Sarah McIntyre on illustrating The Prince of Pants
Published on: 9 Mehefin 2017 Author: Sarah McIntyre
Have you ever wanted to illustrate a picture book? Or are you a writer, and wonder what's behind the magic of those pictures that appear with your words? Let me give you an insight into the process I used to make The Prince of Pants come alive.
Here's what a picture book looks like before it has any pictures!
You can see I'd already been scribbling picture ideas in the margins of Alan MacDonald's text. I hadn't even met Alan at this stage, and I was thinking I was going to write my own picture book. But I'd put so much effort into the book right before it, that when Pauliina, my editor at Scholastic said, 'OK, where's your text?', I replied, 'Uh... Could you give me a month to get back to you?'
She agreed, but asked in the meantime if I'd look over this story and see what I thought. And I thought, "NO, I want to write it myself!" But I sat in a pub and had a look through it, and giggled. And then started to think of all the fun stuff Alan's words would inspire me to draw, things that weren't even mentioned in the text, but that could make it even funnier. And I realised I really, really wanted to illustrate this book.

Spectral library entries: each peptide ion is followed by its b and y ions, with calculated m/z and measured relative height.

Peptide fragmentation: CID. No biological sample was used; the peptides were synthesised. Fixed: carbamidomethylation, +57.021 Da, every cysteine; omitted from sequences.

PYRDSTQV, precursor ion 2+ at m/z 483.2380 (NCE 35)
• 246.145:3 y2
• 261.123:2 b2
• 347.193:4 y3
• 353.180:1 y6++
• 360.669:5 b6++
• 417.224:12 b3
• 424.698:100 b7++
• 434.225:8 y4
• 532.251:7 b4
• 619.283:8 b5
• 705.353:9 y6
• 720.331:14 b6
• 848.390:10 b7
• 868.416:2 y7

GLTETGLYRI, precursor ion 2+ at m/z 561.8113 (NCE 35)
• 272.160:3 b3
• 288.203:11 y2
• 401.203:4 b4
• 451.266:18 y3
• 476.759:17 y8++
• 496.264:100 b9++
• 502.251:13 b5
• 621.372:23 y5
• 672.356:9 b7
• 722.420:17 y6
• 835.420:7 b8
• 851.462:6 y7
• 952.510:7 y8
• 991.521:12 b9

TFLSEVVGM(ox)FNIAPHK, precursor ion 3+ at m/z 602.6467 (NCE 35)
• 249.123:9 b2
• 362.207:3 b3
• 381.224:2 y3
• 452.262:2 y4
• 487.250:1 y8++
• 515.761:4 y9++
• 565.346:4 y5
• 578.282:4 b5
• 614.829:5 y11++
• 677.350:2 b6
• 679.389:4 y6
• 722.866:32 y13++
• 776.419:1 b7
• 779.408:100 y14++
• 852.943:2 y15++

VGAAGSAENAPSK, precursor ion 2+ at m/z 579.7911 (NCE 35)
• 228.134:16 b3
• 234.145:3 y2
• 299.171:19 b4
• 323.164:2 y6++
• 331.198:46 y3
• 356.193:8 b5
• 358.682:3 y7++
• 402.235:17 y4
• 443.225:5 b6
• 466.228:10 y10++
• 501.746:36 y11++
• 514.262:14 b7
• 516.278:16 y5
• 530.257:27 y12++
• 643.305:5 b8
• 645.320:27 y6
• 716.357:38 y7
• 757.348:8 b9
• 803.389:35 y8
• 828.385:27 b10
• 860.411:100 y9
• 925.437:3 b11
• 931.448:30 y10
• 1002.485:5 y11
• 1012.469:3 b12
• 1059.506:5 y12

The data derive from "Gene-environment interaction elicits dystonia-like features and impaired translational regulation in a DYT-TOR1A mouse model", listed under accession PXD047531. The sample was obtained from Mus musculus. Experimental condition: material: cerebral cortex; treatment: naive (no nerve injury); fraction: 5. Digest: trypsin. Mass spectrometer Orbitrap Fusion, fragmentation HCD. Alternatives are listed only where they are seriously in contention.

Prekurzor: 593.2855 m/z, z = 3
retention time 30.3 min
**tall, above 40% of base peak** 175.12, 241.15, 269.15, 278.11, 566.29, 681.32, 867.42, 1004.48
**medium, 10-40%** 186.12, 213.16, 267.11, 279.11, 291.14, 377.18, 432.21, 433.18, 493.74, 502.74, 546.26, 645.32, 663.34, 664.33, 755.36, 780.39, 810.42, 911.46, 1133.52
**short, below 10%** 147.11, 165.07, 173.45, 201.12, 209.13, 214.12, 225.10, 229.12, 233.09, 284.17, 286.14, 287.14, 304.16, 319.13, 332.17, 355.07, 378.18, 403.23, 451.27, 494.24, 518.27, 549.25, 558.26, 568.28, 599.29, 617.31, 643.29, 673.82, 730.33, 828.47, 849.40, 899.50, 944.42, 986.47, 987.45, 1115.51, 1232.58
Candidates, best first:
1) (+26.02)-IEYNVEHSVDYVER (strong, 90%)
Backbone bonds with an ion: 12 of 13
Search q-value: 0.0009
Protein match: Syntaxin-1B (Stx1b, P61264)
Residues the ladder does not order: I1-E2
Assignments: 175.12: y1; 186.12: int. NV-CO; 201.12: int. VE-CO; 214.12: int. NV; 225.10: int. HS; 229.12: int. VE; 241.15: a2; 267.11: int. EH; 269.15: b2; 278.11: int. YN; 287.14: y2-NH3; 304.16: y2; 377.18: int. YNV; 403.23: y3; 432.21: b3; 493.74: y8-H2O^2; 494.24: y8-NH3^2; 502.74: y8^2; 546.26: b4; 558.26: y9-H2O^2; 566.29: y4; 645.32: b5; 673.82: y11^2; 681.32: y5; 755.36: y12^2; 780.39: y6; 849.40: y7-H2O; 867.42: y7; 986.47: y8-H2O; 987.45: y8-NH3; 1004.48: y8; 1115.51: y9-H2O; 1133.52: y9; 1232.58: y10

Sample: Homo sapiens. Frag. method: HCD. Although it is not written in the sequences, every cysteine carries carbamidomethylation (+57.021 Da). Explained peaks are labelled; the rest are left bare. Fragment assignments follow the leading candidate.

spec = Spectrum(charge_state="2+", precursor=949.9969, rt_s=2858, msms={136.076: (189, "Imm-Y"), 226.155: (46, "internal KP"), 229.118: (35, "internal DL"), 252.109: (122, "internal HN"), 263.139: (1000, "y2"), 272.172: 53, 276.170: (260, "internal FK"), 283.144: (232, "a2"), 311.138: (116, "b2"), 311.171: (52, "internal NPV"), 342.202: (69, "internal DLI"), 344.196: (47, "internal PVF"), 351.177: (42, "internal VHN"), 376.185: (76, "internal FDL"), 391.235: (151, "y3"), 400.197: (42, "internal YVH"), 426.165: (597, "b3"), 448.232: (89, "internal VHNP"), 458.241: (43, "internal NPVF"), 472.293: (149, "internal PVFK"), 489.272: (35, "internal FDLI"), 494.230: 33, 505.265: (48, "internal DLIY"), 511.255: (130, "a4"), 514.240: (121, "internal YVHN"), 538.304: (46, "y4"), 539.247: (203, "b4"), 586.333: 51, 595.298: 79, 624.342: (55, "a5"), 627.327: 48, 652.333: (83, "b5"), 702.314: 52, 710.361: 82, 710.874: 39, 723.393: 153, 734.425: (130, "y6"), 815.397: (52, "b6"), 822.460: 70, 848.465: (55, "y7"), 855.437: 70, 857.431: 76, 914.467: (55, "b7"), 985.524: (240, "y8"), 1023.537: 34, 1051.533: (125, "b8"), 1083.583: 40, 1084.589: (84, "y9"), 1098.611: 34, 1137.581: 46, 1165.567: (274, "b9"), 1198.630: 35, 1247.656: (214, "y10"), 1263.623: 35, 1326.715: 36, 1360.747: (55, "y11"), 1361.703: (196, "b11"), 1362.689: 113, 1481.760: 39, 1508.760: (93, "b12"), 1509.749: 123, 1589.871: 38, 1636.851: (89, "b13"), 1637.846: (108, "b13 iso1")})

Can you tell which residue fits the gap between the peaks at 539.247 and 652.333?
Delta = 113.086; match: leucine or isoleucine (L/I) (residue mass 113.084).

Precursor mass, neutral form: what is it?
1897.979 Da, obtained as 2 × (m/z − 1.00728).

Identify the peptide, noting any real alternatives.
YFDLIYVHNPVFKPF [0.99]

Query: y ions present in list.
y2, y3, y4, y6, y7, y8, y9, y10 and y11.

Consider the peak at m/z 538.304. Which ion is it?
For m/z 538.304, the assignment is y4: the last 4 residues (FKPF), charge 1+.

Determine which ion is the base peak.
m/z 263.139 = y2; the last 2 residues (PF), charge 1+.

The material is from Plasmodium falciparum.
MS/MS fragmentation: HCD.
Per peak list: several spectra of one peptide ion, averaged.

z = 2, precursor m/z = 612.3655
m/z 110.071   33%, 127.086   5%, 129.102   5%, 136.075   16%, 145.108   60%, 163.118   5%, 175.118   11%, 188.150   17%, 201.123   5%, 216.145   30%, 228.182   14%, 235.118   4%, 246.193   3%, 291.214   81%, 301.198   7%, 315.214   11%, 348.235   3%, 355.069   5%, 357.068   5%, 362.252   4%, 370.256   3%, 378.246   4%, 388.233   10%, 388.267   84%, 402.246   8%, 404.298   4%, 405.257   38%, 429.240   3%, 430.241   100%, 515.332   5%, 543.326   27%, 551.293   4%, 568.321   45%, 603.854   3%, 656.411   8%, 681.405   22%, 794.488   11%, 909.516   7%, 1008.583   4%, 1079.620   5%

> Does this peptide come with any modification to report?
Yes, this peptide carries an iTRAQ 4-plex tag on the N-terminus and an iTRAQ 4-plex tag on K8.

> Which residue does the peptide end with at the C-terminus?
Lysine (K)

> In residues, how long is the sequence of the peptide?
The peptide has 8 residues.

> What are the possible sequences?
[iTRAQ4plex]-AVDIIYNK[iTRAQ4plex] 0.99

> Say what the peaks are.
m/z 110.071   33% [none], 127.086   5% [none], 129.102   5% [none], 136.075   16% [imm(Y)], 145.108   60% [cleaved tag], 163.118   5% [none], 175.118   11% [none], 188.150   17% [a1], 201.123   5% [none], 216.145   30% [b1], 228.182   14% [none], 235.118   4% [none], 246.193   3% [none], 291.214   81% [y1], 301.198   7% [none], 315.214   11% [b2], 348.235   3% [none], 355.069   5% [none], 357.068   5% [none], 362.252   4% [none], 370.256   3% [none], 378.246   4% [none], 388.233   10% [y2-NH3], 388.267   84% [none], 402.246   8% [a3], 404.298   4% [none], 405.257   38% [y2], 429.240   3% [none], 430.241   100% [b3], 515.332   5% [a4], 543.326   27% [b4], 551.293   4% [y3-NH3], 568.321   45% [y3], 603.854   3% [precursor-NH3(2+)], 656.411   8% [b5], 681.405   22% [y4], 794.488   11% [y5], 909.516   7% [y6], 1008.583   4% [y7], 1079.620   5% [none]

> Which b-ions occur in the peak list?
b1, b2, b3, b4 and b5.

I also thought about Alan's other work: he has a great history of writing the Dirty Bertie books for brilliant illustrator David Roberts, who came up with the original Dirty Bertie concept. (I love David AND the Dirty Bertie books.) And I asked David about Alan, and he said Alan was lovely to work with. (Of course David would say that, David says that about everyone. But still.) So I came back to Pauliina with an enthusiastic 'YES!'.
Drawing the characters
The first thing I did was try to figure out how the characters would look.
I wanted the king and queen to be quite flamboyant. Prince Pip does a lot of racing around the book while he looks for his missing pants, so I wanted him to be tiny, like a bumblebee, so he could flit about fast.
The next stage of the book is called "thumbnail roughs". This is because they're rough drafts that are so small that they're almost the size of your thumbnails. They're basically a way of simply figuring out what can go on each page, and get an idea of the pages' general composition.
Putting together a picture book
Here's a handy tip: if you're writing a picture book, it pays to have a blank version of this grid sitting right in front of you. Because of the way the huge sheets of paper are cut, this 32-page format is the most cost-efficient way of producing a picture book with the least waste of paper. So if you're pitching a book to a publisher and it fits in this format, they'll be far more likely to take your submission seriously, and see that you have some knowledge of how books work.
I find having this template helpful. It shows me exactly the amount of space I need to fill, and I'll write a book right into the boxes. (You can find a blank version here on my own blog.)